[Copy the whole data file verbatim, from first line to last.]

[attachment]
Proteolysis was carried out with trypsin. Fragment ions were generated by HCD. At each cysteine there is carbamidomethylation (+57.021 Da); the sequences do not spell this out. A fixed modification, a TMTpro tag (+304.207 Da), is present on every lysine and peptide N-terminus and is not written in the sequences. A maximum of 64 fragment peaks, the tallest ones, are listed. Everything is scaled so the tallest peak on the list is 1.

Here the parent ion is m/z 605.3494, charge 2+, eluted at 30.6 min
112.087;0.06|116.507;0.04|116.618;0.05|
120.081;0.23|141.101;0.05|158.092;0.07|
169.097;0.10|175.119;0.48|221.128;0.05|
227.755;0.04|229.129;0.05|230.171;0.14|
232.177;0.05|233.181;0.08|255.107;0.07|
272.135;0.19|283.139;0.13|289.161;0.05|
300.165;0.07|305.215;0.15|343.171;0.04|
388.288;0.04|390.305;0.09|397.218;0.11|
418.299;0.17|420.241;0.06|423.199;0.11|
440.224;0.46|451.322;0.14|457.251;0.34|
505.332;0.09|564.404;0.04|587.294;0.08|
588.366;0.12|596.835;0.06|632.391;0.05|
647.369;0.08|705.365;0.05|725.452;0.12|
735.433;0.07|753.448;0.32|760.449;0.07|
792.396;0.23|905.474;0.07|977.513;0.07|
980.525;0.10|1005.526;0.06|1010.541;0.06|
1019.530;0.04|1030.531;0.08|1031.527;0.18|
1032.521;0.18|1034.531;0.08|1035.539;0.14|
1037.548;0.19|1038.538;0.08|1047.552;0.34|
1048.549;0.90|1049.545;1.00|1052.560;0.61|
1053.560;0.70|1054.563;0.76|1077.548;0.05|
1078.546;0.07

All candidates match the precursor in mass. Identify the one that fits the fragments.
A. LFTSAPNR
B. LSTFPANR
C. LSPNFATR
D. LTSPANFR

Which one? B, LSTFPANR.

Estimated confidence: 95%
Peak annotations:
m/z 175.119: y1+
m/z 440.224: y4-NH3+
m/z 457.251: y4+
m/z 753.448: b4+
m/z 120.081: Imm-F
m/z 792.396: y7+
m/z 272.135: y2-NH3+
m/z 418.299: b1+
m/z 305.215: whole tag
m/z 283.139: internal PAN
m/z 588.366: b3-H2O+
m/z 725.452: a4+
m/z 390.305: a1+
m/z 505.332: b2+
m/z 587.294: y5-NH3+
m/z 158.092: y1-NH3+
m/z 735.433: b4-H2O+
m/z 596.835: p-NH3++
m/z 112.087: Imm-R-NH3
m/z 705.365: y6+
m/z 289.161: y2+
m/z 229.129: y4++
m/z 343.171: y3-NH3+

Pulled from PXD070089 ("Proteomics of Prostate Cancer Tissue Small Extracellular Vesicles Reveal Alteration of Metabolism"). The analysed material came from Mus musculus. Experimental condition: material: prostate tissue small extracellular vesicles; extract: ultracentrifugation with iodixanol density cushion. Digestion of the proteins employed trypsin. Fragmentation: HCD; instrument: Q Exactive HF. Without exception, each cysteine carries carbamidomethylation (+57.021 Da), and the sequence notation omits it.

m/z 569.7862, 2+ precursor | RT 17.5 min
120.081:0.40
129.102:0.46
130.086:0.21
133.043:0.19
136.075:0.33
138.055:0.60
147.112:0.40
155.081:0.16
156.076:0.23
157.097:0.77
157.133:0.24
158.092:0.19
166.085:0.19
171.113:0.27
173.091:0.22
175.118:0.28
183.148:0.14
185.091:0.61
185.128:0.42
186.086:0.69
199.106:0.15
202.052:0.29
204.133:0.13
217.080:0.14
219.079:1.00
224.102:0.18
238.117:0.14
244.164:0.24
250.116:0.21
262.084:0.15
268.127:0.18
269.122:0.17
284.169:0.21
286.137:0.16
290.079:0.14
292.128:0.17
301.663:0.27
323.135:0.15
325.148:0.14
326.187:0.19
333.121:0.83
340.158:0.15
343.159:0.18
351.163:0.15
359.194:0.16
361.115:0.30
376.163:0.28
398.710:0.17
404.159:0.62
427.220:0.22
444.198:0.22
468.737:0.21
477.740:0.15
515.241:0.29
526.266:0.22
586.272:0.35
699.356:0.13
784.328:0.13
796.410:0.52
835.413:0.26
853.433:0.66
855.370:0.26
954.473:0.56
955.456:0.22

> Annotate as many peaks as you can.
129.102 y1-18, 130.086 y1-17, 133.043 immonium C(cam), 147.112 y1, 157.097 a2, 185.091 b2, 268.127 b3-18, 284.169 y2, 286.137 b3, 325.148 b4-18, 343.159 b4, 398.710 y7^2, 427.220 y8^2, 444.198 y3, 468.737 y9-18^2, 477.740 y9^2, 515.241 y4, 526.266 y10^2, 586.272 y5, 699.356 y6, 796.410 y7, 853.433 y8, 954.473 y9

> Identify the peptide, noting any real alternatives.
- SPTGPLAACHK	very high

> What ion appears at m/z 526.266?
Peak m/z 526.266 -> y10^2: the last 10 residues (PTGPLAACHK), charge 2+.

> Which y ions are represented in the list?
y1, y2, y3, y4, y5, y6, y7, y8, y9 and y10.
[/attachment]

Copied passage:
Proteolysis was carried out with trypsin. Fragment ions were generated by HCD. At each cysteine there is carbamidomethylation (+57.021 Da); the sequences do not spell this out. A fixed modification, a TMTpro tag (+304.207 Da), is present on every lysine and peptide N-terminus and is not written in the sequences. A maximum of 64 fragment peaks, the tallest ones, are listed. Everything is scaled so the tallest peak on the list is 1.

Here the parent ion is m/z 605.3494, charge 2+, eluted at 30.6 min
112.087;0.06|116.507;0.04|116.618;0.05|
120.081;0.23|141.101;0.05|158.092;0.07|
169.097;0.10|175.119;0.48|221.128;0.05|
227.755;0.04|229.129;0.05|230.171;0.14|
232.177;0.05|233.181;0.08|255.107;0.07|
272.135;0.19|283.139;0.13|289.161;0.05|
300.165;0.07|305.215;0.15|343.171;0.04|
388.288;0.04|390.305;0.09|397.218;0.11|
418.299;0.17|420.241;0.06|423.199;0.11|
440.224;0.46|451.322;0.14|457.251;0.34|
505.332;0.09|564.404;0.04|587.294;0.08|
588.366;0.12|596.835;0.06|632.391;0.05|
647.369;0.08|705.365;0.05|725.452;0.12|
735.433;0.07|753.448;0.32|760.449;0.07|
792.396;0.23|905.474;0.07|977.513;0.07|
980.525;0.10|1005.526;0.06|1010.541;0.06|
1019.530;0.04|1030.531;0.08|1031.527;0.18|
1032.521;0.18|1034.531;0.08|1035.539;0.14|
1037.548;0.19|1038.538;0.08|1047.552;0.34|
1048.549;0.90|1049.545;1.00|1052.560;0.61|
1053.560;0.70|1054.563;0.76|1077.548;0.05|
1078.546;0.07

All candidates match the precursor in mass. Identify the one that fits the fragments.
A. LFTSAPNR
B. LSTFPANR
C. LSPNFATR
D. LTSPANFR

Which one? B, LSTFPANR.

Estimated confidence: 95%
Peak annotations:
m/z 175.119: y1+
m/z 440.224: y4-NH3+
m/z 457.251: y4+
m/z 753.448: b4+
m/z 120.081: Imm-F
m/z 792.396: y7+
m/z 272.135: y2-NH3+
m/z 418.299: b1+
m/z 305.215: whole tag
m/z 283.139: internal PAN
m/z 588.366: b3-H2O+
m/z 725.452: a4+
m/z 390.305: a1+
m/z 505.332: b2+
m/z 587.294: y5-NH3+
m/z 158.092: y1-NH3+
m/z 735.433: b4-H2O+
m/z 596.835: p-NH3++
m/z 112.087: Imm-R-NH3
m/z 705.365: y6+
m/z 289.161: y2+
m/z 229.129: y4++
m/z 343.171: y3-NH3+

Pulled from PXD070089 ("Proteomics of Prostate Cancer Tissue Small Extracellular Vesicles Reveal Alteration of Metabolism"). The analysed material came from Mus musculus. Experimental condition: material: prostate tissue small extracellular vesicles; extract: ultracentrifugation with iodixanol density cushion. Digestion of the proteins employed trypsin. Fragmentation: HCD; instrument: Q Exactive HF. Without exception, each cysteine carries carbamidomethylation (+57.021 Da), and the sequence notation omits it.

m/z 569.7862, 2+ precursor | RT 17.5 min
120.081:0.40
129.102:0.46
130.086:0.21
133.043:0.19
136.075:0.33
138.055:0.60
147.112:0.40
155.081:0.16
156.076:0.23
157.097:0.77
157.133:0.24
158.092:0.19
166.085:0.19
171.113:0.27
173.091:0.22
175.118:0.28
183.148:0.14
185.091:0.61
185.128:0.42
186.086:0.69
199.106:0.15
202.052:0.29
204.133:0.13
217.080:0.14
219.079:1.00
224.102:0.18
238.117:0.14
244.164:0.24
250.116:0.21
262.084:0.15
268.127:0.18
269.122:0.17
284.169:0.21
286.137:0.16
290.079:0.14
292.128:0.17
301.663:0.27
323.135:0.15
325.148:0.14
326.187:0.19
333.121:0.83
340.158:0.15
343.159:0.18
351.163:0.15
359.194:0.16
361.115:0.30
376.163:0.28
398.710:0.17
404.159:0.62
427.220:0.22
444.198:0.22
468.737:0.21
477.740:0.15
515.241:0.29
526.266:0.22
586.272:0.35
699.356:0.13
784.328:0.13
796.410:0.52
835.413:0.26
853.433:0.66
855.370:0.26
954.473:0.56
955.456:0.22

> Annotate as many peaks as you can.
129.102 y1-18, 130.086 y1-17, 133.043 immonium C(cam), 147.112 y1, 157.097 a2, 185.091 b2, 268.127 b3-18, 284.169 y2, 286.137 b3, 325.148 b4-18, 343.159 b4, 398.710 y7^2, 427.220 y8^2, 444.198 y3, 468.737 y9-18^2, 477.740 y9^2, 515.241 y4, 526.266 y10^2, 586.272 y5, 699.356 y6, 796.410 y7, 853.433 y8, 954.473 y9

> Identify the peptide, noting any real alternatives.
- SPTGPLAACHK	very high

> What ion appears at m/z 526.266?
Peak m/z 526.266 -> y10^2: the last 10 residues (PTGPLAACHK), charge 2+.

> Which y ions are represented in the list?
y1, y2, y3, y4, y5, y6, y7, y8, y9 and y10.